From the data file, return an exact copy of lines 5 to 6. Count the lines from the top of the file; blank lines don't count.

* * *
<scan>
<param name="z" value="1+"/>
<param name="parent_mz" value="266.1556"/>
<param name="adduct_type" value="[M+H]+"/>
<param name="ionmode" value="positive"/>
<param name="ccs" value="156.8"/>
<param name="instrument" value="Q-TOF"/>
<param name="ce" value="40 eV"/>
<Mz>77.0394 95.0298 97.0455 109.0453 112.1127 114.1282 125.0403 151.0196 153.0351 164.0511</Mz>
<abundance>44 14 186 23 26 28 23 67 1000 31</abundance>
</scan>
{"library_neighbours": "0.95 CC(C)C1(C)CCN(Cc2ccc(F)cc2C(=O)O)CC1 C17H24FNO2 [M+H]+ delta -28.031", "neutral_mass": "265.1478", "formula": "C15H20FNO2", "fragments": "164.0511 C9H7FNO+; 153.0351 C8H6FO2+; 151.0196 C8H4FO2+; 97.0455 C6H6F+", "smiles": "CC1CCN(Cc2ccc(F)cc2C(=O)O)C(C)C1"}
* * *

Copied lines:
<param name="ionmode" value="positive"/>
<param name="ccs" value="156.8"/>